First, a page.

The File menu at the top of the window allows games to be saved and loaded, for the maximum time to be changed and for the difficulty level to be set. The difficulty level is termed the program's IQ, and ranges from 10 to 100. Winning against IQ 100 is very hard. The five buttons next to the file menu start a new game (star), request tile swapping (curved arrow), request a hint (wand), place the hint word on the board (cross of arrows) and allow the user to punch the program's clock (clockface).
Start a new game by clicking on the blue star. The program randomly decides who gets first turn. If your clock (bottom of window) is ticking, it is you. Type your word into the Entrybox to the right of your clock. When you type "Enter" the program will check the word. If the Entrybox turns double word score pink the word is unacceptable. You can edit it or enter another. If the Entrybox has a white background the word is accepted. Note that even if you are only adding a single letter to an existing word you must enter the complete word.
Now you have to to tell the program where to put the word. To place a word you click on the square or tile at the position of the beginning of the word. A left-click means the word should be placed across the board, a right-click means it should go down the board. If the position and direction are accepted the tiles will be drawn on the board. If the Entrybox goes double letter blue you've made a mistake: either the wrong square or the wrong direction. Note, you must enter the word before defining its position on the board and once a word is accepted it cannot be changed. Once the word has appeared on the board punch the program's clock by clicking on the clockface in the Toolbar. This will also stop your clock and update your score. The program will then take its turn and then restart your clock.
Blank tiles, once added to the board are given the letter they represent, but written in lowercase.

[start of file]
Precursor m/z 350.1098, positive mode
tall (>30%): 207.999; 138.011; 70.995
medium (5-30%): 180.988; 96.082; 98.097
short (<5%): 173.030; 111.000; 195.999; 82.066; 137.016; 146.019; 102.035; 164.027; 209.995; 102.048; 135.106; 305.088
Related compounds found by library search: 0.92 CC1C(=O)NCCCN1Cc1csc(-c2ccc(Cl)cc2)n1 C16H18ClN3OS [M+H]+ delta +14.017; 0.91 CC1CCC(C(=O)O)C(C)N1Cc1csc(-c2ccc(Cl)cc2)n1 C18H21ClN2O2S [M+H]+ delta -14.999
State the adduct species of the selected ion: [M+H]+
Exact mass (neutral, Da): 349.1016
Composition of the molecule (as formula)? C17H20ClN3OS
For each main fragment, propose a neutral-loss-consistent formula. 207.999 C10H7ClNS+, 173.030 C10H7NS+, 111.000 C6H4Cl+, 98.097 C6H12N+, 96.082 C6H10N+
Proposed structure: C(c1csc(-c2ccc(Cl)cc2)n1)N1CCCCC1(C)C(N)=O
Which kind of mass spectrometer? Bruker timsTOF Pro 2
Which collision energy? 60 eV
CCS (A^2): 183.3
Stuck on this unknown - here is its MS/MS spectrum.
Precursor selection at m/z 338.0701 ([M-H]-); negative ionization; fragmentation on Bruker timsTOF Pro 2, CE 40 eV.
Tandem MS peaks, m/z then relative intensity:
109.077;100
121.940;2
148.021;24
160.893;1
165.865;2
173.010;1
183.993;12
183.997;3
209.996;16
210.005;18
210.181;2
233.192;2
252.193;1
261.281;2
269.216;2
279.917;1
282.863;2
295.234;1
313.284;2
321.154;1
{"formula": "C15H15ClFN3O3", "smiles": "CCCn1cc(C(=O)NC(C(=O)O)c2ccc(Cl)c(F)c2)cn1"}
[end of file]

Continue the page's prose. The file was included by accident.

If you are unable to go or are unhappy with your current tiles you can replace any number of them (while there are still at least 7 in the notional sack) by clicking on the curved arrow and then typing the letters of the tiles you want to discard into the Entrybox. Again finish with "Enter". If the Entrybox turns triple word score red the letters contain an error and should be edited. Otherwise the tiles will be replaced. Punch the program's clock.
You can also ask for a hint by clicking on the wand in the Toolbar. If it is possible for you to go the program will type the highest scoring word in the Entrybox. You can then click on the appropriate position on the board, or if you cannot work out where the word goes, a click on the cross of arrows will cause the program to place the word for you. Punch the program's clock.
The game ends when the tiles run out or you and the computer have been unable to place a tile for 6 consecutive turns. If one of you finishes all their tiles the game ends and the program will finalise the scores.
To save a game select "Save Game" in the File menu and supply a file name. By default the program will store saved games in its own SAVES directory. To load a saved game select "Load Game" from the file menu and choose the required game file.